New Delhi: It's been a busy weekend for Financial Times correspondent James Fontanella. He has been updating his website every few hours since the results of the Indian Elections started poring in on Saturday. And on Monday morning the party was still not over.
"The confirmation of Congress but with a much stronger majority has forced people to think that maybe India is a much more mature democracy than we had previously thought," says India Editor, financialtimes.com, James Fontanella-Khan.
Over the last five weeks, as the worlds largest democracy got into action, The world media captured and analysed India's leaders and their campaign. In a 21st century version of the Passage to India, BBC even ran a train to capture the jumbo elections.
On Board Editor, BBC Election Train, Mark Parrow says "The world is in recession, the west is in deep trouble economically, and the question people are asking is 'can India help the world to dig itself out of this economic trench that we are stuck in at the moment'."
Most newspapers have given India a thumbs up. 'Landslide vote reshapes landscapes', says the New York Times, while the Wall Street Journal advises the American President that now its time 'to stop neglecting India'.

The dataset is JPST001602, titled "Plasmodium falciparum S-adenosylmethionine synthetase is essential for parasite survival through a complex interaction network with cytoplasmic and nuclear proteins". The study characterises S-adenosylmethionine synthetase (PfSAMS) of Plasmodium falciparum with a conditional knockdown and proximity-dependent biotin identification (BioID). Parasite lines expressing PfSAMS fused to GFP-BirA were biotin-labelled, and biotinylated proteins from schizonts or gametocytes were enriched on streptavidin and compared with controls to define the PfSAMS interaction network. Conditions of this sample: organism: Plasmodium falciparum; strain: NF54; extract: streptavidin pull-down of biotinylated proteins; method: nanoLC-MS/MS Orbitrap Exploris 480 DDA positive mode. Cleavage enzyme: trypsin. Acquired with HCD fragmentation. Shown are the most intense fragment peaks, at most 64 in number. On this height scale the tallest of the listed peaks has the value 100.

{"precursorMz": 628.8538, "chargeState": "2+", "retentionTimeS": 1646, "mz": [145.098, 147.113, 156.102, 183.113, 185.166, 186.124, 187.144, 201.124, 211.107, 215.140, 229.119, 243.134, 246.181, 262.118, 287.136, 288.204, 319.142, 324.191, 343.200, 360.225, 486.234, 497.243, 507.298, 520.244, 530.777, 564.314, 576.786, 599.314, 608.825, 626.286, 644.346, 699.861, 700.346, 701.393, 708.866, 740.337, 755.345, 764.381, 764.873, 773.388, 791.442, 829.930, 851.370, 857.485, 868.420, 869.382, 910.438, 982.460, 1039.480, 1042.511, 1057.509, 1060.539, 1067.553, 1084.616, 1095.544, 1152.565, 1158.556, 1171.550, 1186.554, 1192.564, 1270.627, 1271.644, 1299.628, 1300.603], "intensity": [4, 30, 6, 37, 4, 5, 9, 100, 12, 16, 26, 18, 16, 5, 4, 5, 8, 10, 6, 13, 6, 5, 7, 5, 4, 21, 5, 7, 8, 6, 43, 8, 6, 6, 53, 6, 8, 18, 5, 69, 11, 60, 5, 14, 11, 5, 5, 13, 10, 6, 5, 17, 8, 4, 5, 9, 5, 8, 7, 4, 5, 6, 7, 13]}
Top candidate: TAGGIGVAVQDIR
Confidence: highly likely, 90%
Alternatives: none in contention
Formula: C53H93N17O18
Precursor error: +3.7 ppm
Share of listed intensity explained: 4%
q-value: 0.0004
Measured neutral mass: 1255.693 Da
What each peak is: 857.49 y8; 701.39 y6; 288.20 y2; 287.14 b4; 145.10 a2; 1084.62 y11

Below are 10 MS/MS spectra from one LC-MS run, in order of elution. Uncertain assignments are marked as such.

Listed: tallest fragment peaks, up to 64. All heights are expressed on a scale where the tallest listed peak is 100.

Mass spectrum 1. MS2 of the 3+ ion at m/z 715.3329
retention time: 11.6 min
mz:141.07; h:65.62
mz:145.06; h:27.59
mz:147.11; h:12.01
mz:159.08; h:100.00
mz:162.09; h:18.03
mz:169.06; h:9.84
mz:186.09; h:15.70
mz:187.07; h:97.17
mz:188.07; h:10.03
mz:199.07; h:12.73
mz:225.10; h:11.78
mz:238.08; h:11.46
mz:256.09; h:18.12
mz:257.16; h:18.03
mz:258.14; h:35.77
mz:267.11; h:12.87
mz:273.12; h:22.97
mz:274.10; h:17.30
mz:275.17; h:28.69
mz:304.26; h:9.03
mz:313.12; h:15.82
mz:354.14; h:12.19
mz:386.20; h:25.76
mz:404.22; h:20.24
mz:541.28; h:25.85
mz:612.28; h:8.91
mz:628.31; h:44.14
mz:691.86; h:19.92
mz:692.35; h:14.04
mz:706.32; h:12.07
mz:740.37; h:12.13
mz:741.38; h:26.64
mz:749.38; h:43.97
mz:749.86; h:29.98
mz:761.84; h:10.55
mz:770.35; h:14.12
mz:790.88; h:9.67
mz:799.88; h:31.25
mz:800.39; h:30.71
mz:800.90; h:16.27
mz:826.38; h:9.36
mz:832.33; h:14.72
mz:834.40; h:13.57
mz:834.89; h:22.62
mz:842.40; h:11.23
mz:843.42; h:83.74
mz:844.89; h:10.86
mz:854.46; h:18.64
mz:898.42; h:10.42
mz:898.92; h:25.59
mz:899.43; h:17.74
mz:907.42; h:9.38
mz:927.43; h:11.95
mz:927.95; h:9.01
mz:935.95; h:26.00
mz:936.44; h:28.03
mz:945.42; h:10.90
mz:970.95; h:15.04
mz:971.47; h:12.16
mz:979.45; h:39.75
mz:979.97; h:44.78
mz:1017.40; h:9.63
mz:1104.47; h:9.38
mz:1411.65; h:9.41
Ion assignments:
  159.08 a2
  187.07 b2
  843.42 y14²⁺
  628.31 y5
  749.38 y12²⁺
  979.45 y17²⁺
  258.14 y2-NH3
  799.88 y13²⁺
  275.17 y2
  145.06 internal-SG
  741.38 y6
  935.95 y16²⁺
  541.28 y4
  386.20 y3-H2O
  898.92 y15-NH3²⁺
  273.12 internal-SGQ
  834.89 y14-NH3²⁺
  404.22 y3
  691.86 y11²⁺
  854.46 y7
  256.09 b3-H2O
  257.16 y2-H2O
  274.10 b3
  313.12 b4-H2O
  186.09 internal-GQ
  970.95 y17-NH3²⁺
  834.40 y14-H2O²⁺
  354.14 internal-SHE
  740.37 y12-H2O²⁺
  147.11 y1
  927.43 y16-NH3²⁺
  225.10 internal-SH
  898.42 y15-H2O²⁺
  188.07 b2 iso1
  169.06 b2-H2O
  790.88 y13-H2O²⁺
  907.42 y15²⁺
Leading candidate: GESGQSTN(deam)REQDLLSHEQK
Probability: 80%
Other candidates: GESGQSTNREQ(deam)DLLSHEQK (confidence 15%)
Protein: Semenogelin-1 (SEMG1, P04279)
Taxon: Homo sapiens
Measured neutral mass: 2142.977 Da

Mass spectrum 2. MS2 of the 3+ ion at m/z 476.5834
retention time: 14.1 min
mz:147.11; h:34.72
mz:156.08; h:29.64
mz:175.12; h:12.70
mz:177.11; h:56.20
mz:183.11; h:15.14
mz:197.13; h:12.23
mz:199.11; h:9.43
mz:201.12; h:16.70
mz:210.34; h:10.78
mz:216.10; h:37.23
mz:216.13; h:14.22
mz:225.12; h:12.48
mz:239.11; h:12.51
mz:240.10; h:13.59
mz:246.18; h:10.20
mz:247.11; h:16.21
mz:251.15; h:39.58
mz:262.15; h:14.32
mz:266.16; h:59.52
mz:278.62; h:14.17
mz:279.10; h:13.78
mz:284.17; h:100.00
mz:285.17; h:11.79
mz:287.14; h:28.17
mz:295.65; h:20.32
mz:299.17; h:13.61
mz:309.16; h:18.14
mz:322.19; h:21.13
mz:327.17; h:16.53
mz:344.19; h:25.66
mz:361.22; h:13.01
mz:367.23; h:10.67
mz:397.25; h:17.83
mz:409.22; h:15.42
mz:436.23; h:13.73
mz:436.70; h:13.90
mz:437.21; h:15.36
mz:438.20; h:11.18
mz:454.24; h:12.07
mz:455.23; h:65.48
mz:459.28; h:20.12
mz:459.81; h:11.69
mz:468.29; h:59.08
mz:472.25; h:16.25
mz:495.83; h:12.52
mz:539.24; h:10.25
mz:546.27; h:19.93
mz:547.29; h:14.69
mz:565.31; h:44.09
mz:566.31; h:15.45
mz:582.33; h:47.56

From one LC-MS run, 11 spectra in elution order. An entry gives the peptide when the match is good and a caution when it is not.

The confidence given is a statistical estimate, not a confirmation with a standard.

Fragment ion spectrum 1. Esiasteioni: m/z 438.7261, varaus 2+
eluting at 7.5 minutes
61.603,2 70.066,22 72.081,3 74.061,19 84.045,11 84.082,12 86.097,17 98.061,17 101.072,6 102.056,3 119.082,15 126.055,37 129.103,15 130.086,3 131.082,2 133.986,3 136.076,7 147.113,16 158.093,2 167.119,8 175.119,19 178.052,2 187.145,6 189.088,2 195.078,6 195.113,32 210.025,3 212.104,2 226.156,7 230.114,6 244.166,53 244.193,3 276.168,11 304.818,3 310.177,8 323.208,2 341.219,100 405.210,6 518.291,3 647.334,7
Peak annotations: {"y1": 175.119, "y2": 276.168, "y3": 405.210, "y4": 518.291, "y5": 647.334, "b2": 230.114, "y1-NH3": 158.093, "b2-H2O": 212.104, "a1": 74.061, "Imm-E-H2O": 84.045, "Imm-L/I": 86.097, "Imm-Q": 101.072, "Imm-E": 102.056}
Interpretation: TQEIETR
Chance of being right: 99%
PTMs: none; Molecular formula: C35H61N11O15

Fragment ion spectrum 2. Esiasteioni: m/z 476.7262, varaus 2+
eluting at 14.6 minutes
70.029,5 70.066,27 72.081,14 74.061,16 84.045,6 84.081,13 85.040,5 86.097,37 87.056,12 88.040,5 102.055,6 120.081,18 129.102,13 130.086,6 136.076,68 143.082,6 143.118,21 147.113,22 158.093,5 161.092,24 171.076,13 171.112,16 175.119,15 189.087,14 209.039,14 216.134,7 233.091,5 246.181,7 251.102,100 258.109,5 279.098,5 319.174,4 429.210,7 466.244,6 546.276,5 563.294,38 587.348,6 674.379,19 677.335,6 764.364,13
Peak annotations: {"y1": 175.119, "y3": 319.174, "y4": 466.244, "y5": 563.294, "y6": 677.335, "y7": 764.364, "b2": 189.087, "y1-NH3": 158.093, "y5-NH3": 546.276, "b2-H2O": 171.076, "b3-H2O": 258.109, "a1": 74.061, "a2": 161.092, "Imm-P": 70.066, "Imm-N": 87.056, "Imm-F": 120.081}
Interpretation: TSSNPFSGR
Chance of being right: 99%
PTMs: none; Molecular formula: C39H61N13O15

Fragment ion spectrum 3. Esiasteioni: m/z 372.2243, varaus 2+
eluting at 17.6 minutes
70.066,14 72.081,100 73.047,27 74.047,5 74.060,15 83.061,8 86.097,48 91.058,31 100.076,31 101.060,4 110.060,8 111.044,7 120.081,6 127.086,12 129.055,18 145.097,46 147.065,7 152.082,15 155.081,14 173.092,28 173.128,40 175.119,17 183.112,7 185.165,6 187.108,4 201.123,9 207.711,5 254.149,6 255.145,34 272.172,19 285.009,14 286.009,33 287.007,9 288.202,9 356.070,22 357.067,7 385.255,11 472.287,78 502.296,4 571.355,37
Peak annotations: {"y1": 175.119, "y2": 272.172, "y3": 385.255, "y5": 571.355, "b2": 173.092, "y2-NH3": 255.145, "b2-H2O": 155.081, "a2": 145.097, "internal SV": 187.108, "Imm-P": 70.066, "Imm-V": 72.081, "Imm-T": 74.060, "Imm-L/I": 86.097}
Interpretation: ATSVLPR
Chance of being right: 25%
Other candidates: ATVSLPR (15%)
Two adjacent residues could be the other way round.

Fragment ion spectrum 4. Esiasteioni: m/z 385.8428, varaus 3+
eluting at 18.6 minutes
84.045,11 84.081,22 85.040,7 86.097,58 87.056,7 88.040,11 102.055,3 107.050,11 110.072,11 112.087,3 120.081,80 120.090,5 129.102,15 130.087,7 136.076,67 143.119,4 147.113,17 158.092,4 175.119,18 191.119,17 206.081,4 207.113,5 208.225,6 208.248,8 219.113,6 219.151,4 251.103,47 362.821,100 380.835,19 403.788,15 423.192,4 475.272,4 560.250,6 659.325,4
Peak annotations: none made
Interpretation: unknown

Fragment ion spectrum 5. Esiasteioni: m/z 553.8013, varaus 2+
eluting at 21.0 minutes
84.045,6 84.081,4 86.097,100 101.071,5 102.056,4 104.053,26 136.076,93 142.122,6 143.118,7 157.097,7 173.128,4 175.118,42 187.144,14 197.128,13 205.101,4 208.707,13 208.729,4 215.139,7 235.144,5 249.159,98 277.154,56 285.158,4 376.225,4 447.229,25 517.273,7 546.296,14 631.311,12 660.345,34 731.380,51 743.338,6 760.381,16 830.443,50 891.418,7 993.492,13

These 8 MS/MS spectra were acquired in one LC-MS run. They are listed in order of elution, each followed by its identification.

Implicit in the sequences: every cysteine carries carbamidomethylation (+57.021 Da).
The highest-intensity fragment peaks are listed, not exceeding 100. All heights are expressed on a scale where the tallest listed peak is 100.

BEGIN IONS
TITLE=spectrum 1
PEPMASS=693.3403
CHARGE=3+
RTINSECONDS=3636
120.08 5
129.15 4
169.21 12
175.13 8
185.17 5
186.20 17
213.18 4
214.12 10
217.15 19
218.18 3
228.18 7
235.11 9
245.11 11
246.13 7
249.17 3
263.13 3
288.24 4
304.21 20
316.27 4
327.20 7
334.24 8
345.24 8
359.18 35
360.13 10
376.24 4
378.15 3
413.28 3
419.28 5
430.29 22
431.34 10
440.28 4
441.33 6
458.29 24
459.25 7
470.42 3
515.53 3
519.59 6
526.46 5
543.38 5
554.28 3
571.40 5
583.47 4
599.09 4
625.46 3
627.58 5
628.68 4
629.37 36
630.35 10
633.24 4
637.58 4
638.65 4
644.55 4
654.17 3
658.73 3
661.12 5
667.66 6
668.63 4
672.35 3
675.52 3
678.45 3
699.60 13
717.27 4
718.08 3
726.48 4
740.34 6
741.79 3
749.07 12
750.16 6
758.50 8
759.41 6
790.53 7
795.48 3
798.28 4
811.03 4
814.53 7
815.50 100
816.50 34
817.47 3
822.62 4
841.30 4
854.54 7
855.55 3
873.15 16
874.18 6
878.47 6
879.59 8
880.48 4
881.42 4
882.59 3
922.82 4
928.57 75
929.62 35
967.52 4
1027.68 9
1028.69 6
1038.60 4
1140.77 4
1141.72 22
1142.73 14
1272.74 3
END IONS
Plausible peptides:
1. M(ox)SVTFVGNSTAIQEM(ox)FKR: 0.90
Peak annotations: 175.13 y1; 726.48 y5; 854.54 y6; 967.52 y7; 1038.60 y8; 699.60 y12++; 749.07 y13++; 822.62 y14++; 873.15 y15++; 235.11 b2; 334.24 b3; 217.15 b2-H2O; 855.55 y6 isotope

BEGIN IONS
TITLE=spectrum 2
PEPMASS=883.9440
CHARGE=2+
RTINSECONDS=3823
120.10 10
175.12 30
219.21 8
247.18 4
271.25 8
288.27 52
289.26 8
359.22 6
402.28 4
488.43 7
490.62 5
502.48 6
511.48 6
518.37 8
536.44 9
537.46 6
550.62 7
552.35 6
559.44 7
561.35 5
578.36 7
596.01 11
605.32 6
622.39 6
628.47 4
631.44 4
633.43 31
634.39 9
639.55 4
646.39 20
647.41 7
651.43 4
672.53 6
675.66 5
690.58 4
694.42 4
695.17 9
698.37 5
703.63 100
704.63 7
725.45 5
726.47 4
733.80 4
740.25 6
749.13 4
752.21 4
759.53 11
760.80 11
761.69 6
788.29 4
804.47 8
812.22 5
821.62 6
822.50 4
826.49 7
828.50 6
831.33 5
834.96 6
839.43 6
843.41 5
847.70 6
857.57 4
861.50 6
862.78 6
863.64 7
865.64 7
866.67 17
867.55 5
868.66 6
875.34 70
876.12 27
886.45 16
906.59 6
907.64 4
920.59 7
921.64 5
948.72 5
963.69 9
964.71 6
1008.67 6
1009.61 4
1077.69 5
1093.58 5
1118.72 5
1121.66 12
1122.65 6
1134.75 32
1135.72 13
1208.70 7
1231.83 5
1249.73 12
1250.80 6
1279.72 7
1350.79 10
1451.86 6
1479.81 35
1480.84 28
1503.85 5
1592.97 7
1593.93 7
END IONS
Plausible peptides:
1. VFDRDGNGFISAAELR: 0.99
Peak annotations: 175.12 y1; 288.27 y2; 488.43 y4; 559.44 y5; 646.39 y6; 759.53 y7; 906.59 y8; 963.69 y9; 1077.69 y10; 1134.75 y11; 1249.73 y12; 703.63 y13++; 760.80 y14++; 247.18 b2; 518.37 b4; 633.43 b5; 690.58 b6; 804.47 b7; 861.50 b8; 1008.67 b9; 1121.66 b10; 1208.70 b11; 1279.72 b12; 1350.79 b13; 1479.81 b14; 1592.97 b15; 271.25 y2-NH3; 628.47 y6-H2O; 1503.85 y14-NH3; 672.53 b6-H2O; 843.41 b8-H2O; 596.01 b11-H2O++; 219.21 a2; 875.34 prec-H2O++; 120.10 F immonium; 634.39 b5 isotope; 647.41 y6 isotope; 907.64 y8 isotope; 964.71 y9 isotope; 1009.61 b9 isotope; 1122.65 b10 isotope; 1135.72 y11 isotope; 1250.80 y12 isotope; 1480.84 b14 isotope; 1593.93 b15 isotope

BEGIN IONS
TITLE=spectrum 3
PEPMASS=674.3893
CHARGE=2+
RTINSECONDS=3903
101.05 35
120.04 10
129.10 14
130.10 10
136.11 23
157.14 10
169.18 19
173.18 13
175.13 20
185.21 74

And it's not just the west. Elsewhere too, the result is expected to have a positive impact. 'The Outcome should encourage foreign investment', says al Jazeera.
South Asia Bureau Chief of Al Arabiya, Dr Waiel Awwad says, "It is always a positive because we will see in the coming five years a more active Indian role in the security of the Gulf region and also to see India as a stable in a turbulent South Asia is very important for the Arab world."
'Make cities livable', 'Open a dialogue on Kashmir', 'Take the long view on climate change' - these are only some of the challenges that Time magazine has listed out for Prime Minister Manmohan Singh.
Clearly, the decisive verdict has raised great expectations.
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